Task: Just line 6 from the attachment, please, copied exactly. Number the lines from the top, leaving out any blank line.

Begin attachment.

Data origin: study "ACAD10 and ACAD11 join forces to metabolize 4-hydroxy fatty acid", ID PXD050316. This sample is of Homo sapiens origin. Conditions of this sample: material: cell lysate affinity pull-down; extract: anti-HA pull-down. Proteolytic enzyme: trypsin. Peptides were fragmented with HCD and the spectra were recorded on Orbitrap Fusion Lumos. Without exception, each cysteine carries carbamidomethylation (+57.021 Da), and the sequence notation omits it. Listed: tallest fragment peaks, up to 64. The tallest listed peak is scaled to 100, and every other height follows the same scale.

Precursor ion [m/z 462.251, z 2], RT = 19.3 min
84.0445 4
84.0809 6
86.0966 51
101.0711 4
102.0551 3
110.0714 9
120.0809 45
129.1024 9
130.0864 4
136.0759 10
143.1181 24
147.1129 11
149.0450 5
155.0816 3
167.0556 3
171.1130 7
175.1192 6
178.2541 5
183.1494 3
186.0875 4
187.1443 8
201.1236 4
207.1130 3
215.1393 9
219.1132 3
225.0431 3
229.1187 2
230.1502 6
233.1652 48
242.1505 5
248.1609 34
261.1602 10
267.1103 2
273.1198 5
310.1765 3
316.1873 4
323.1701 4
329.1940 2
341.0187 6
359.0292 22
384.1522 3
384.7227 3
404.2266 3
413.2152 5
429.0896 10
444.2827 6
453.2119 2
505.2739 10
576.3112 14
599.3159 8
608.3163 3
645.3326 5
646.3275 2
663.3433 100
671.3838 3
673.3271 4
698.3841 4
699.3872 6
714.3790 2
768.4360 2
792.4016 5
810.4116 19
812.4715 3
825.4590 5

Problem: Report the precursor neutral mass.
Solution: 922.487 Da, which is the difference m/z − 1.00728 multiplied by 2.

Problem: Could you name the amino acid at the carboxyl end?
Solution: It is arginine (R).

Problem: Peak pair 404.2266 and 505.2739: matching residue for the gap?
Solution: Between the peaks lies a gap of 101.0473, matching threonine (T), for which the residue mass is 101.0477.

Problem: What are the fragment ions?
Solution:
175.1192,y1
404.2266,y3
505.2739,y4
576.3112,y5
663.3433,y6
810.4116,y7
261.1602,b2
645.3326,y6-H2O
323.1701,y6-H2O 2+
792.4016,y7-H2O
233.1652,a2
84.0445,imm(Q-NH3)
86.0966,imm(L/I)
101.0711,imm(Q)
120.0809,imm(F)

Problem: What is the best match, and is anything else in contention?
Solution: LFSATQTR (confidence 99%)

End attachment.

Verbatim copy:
101.0711 4